• Mayo Clinic Health System

    Mental health and the holidays: Seasonal depression

a young white woman looking sad and depressed, leaning against a glass door, with a decorated Christmas tree in the foreground

Q: Many people suffer from seasonal depression, which can cause seasonal mood fluctuations during the holiday season. How can people know if they are experiencing actual clinical depression or perhaps just feeling down or anxious about the holidays? And what can they do about it?

A: Seasonal affective disorder (SAD) is a type of depression that typically occurs during the fall and winter months. It is associated with shorter days and less exposure to natural light. The common symptoms are mood swings, changes in sleep patterns, lack of energy, lack of interest in normal activities and withdrawal from people.

SAD is thought to be linked to various hormones and chemical fluctuations, including melatonin and serotonin. Melatonin is a hormone produced in the brain that helps regulate other hormones, and serotonin is a neurotransmitter associated with mood. Changes in the season can disrupt the balance of these levels, which may affect both sleep and mood.

"Also, when it's cold and dark this time of year, people stay indoors more often, and increased isolation can contribute to feelings of sadness and depression," says Lisa Hardesty, Ph.D., Mayo Clinic Health System psychologist.

What are some ways to cope when SAD sets in? Some of the best ways to prevent or improve a depressed mood are straightforward, and you can start today. 

  • Bring in more light. This can be accomplished through a light box that can be ordered with a prescription or by getting out in the natural light more often during the daytime hours. 
  • Eat a well-balanced diet. If you are not eating a nutritious diet, you are missing out on nutrients that promote a positive state of being. Specifically, consume foods such as fruits, vegetables, whole grains and nuts. You may crave sugars and quick carbohydrates, but those food choices actually can worsen your mood and create a vicious cycle.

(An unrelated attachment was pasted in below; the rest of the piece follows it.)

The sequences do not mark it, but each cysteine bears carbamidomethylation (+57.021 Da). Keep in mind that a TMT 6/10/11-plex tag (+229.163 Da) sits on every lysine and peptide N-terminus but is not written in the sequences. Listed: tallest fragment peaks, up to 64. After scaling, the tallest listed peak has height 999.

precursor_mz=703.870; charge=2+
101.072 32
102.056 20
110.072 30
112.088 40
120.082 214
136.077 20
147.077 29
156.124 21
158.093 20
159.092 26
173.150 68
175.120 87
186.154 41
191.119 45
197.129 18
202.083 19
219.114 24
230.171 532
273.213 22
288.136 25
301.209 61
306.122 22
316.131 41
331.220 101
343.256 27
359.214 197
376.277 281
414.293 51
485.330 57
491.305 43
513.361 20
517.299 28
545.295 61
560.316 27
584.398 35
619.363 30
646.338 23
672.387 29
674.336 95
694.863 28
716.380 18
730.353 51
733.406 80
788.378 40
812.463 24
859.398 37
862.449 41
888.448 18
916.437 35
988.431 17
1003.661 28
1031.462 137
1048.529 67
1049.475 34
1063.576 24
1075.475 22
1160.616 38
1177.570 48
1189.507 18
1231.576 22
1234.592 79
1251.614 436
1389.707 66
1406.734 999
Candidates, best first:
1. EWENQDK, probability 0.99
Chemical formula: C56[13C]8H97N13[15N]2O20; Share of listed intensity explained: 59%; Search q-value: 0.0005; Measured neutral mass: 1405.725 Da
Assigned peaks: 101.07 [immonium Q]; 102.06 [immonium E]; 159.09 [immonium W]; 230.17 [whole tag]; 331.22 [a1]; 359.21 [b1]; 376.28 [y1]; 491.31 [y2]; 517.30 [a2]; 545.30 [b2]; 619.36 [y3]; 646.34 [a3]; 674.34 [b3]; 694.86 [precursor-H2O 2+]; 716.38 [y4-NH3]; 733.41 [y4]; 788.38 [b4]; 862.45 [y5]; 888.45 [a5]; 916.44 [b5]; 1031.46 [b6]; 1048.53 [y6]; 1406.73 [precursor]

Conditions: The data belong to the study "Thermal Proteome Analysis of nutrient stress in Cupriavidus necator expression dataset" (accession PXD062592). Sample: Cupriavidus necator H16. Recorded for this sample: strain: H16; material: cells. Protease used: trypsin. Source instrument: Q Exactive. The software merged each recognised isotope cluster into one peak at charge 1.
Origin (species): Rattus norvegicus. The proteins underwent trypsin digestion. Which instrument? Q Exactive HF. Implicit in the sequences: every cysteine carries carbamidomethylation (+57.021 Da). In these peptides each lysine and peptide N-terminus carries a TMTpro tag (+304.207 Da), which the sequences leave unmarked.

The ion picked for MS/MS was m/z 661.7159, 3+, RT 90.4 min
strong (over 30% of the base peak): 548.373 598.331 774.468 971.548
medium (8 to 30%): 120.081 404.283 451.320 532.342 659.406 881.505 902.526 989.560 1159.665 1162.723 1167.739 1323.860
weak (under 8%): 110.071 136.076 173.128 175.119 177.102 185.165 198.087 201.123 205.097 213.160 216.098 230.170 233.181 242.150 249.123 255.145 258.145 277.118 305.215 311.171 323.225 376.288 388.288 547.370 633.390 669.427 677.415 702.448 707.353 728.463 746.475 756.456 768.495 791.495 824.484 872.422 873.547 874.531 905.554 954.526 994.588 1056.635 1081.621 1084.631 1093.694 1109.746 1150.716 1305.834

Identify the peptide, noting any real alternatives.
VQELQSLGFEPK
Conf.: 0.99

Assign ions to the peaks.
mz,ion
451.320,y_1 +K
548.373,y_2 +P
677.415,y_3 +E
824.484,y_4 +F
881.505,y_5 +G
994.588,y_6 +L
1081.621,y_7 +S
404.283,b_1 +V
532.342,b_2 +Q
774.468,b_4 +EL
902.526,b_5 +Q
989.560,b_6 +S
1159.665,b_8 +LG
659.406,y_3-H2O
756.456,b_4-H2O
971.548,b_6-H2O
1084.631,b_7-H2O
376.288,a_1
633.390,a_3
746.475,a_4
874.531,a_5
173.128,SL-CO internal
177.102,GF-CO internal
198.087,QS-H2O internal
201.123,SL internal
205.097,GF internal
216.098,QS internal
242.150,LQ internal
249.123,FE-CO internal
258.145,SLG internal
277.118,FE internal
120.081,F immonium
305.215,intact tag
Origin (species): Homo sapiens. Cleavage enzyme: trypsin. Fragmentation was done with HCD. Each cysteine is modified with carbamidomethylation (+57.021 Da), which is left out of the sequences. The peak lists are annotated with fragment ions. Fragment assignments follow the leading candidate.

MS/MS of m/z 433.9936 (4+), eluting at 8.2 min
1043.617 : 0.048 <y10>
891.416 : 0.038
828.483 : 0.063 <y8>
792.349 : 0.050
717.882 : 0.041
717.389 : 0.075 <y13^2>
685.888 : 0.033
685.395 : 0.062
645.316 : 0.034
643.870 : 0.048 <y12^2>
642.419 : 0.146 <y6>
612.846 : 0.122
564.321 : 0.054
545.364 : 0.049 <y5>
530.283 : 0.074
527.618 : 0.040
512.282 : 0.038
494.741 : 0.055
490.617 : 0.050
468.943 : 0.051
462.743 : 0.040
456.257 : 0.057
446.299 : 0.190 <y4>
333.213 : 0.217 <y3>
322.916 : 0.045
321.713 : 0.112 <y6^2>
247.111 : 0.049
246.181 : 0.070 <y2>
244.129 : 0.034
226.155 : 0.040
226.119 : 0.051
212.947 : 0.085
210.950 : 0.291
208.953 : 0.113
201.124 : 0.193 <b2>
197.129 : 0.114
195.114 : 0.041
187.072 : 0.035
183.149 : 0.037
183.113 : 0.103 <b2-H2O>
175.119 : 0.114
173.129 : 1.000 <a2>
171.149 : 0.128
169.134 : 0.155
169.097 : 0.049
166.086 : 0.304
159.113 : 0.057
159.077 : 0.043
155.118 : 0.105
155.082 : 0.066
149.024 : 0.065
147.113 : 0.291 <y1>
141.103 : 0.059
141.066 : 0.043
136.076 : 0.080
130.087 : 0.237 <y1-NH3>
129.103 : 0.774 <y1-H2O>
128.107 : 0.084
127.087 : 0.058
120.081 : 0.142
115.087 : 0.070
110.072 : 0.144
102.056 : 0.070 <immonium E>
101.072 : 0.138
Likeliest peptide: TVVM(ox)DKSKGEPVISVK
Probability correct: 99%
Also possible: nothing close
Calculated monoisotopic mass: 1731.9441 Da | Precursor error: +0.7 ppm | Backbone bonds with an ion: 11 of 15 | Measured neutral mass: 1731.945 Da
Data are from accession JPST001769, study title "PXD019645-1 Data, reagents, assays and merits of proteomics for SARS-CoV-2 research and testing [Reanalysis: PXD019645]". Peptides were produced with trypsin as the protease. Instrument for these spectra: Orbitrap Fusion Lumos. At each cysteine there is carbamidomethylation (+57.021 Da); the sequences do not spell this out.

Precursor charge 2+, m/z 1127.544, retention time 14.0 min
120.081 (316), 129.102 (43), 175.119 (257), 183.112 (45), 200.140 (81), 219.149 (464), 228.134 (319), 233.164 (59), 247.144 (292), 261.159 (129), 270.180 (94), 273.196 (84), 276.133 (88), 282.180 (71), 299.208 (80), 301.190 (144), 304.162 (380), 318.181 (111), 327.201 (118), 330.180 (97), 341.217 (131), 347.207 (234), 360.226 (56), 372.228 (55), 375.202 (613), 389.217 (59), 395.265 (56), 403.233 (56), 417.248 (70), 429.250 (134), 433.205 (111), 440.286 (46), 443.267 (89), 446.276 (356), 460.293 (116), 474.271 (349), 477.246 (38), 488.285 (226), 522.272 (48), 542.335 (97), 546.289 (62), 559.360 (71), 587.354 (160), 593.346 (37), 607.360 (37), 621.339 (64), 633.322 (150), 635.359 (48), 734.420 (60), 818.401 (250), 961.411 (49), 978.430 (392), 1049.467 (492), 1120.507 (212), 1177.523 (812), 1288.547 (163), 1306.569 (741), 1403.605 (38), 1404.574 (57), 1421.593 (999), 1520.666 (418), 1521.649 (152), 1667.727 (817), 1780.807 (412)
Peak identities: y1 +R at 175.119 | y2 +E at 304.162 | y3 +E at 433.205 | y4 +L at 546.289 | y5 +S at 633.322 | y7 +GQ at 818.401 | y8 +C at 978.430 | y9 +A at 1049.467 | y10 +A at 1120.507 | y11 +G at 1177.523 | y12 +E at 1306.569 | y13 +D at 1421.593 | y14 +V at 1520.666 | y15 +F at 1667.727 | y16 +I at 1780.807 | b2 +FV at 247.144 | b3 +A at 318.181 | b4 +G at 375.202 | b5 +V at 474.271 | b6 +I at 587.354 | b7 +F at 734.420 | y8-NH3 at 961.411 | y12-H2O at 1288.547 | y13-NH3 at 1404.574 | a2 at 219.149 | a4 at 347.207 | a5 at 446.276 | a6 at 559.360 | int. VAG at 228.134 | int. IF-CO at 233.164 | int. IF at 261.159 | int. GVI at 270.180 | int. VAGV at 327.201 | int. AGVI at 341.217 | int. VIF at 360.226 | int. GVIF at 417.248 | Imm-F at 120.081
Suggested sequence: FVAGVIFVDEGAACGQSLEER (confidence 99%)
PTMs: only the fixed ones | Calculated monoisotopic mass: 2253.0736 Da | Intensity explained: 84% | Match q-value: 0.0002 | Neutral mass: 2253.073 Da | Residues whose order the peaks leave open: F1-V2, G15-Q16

• Exercise moderately on a regular basis. Exercise is the best medicine for treating mood changes, and you may even notice changes within a week or two of consistent movement.
  • Get enough quality sleep. When your sleep is disrupted, it can affect your mood and overall cognitive function. Regulating sleep is one of the most important treatments for SAD. 
  • Make time to interact with friends and loved ones. They supply a strong support system, which can help you deal with emotional difficulties.
  • Consider doing something for someone else. Volunteering, donating to charity and performing random acts of kindness can be very rewarding and is an effective way to add a spark back into your life.

"These are great ways to help yourself, but we also want to encourage you to see a doctor if you have persistent feelings of sadness or hopelessness," Dr. Hardesty says. "If your feelings interfere with your everyday life, if you don’t enjoy activities that you once did, and especially if you are having thoughts about suicide, see your health care provider right away for help."


Mayo Clinic Health System consists of clinics, hospitals and other facilities that serve the health care needs of people in Iowa, Minnesota and Wisconsin. The community-based providers, paired with the resources and expertise of Mayo Clinic, enable patients in the region to receive highest-quality physical and virtual health care close to home.